Unit testing with react-scripts

Last update: 25 August, 2019

You can use react-scripts to write unit tests without setting up a build process with Babel and Webpack/Rollup. It’s useful when you want to quickly test an idea, but you’re not sure if you want to create a library yet. It can also be useful when your code lives inside a yarn workspace and doesn’t need a build process anyway.

Install react-scripts

yarn add -D react-scripts

Write test scripts

After installing react-scripts, you can then create some test scripts in your package.json:

{
  "scripts": {
    "test": "react-scripts test",
    "test:ci": "cross-env CI=true react-scripts test",
    "test:ci:alt": "react-scripts test --ci --watchAll=false",
    "test:jsdom": "yarn test --env=jsdom",
    "test:staged": "yarn test:ci --findRelatedTests",
    "test:coverage": "yarn test:ci --coverage"
  }
}

Let’s explain what those scripts do:

  • The test script runs the tests in watch mode—which is the default option.
  • If you want to run the tests and exit, you can set the CI environmental variable to true. That’s what the test:ci script does, with the help of the cross-env package. An alternative to that is to set the --watchAll flag to false.
  • If your tests require the DOM—if you are testing React components for example—you can use the test:jsdom script which sets the --env flag to jsdom.
  • The test:staged script is useful for running tests with a pre-commit hook—with husky and lint-staged for example.
  • Finally, the test:coverage script runs the tests and creates a coverage report. You can configure the coverage script further if you want.

Write tests

To write tests, use the test or it functions and assert your code with the expect function. You can optionally organize your tests inside a describe function. In the following snippet, I wrote some tests for a “flatten” function, that takes a nested array as input and returns a flat array.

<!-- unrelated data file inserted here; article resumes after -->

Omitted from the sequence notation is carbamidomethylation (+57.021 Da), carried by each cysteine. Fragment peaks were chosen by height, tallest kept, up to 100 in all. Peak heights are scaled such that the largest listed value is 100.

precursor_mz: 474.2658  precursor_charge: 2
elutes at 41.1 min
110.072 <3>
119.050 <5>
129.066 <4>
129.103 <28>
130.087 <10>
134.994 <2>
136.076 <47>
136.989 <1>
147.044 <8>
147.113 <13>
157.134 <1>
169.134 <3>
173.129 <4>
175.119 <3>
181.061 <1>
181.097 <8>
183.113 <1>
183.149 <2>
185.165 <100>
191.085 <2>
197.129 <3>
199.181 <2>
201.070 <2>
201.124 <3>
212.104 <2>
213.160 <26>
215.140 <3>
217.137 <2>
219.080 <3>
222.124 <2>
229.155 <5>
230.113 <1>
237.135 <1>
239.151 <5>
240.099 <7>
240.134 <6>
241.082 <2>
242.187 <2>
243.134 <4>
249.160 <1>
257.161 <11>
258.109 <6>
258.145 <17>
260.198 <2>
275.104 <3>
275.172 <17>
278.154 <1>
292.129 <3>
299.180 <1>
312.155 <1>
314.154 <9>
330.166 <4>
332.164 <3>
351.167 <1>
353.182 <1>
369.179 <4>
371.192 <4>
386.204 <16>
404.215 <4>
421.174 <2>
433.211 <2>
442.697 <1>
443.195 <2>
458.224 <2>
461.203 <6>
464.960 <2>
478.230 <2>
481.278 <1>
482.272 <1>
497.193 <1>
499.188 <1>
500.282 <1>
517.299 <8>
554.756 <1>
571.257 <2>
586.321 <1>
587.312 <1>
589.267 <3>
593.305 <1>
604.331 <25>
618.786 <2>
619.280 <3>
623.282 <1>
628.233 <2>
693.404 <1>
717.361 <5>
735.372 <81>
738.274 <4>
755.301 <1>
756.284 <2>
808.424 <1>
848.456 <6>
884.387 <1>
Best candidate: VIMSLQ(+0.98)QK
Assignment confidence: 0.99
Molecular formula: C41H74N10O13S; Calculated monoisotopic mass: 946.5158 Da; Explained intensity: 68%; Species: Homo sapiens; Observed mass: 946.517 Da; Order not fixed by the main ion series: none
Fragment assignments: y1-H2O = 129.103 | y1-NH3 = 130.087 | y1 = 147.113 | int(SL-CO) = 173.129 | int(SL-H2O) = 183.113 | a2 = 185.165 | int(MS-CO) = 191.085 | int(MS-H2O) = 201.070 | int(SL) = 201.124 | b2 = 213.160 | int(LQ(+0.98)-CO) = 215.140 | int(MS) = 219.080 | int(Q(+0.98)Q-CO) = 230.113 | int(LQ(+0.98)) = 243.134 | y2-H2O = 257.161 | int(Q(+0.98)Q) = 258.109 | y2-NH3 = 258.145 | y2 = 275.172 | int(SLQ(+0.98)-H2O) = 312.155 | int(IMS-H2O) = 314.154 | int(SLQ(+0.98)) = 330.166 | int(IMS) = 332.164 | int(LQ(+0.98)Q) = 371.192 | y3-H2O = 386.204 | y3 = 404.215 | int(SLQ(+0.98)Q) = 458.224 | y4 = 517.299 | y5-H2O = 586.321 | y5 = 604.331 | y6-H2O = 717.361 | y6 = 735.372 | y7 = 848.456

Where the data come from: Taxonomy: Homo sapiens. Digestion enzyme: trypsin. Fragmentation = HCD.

The tests:

// src/flatten.test.js

import flatten from "./flatten";

describe("Flatten tests:", () => {
  it("Flattens an array.", () => {
    const nestedArray = [[1, 2, 3], [4]];
    const flatArray = [1, 2, 3, 4];
    expect(flatten(nestedArray)).toEqual(flatArray);
  });

  it("Returns empty array when the input is an empty array.", () => {
    const array = [];
    const result = flatten(array);
    const expectedResult = [];
    expect(result).toEqual(expectedResult);
  });
});

describe("Infinite nesting tests:", () => {
  it("Goes 4 levels deep.", () => {
    const nestedArray = [[1, 2, [3, [[4], 5]]], [6]];
    const flatArray = [1, 2, 3, 4, 5, 6];
    const result = flatten(nestedArray);
    expect(result).toEqual(flatArray);
  });
});

describe("Exact level tests:", () => {
  it("Goes exactly two levels deep.", () => {
    const nestedArray = [[1, [2, [3]], 4], [5]];
    const flatArray = [1, 2, [3], 4, 5];
    const result = flatten(nestedArray, 2);
    expect(result).toEqual(flatArray);
  });
});

The flatten function:

// src/flatten.js

const flatten = (array, level = 9999) => {
  if (!Array.isArray(array)) return array;
  const shouldGoDeeper = lvl => lvl + 1 <= level;
  const toFlat = lvl => (result, item) => {
    if (shouldGoDeeper(lvl) && Array.isArray(item))
      return item.reduce(toFlat(lvl + 1), result);
    return result.concat(item);
  };
  return array.reduce(toFlat(1), []);
};

export default flatten;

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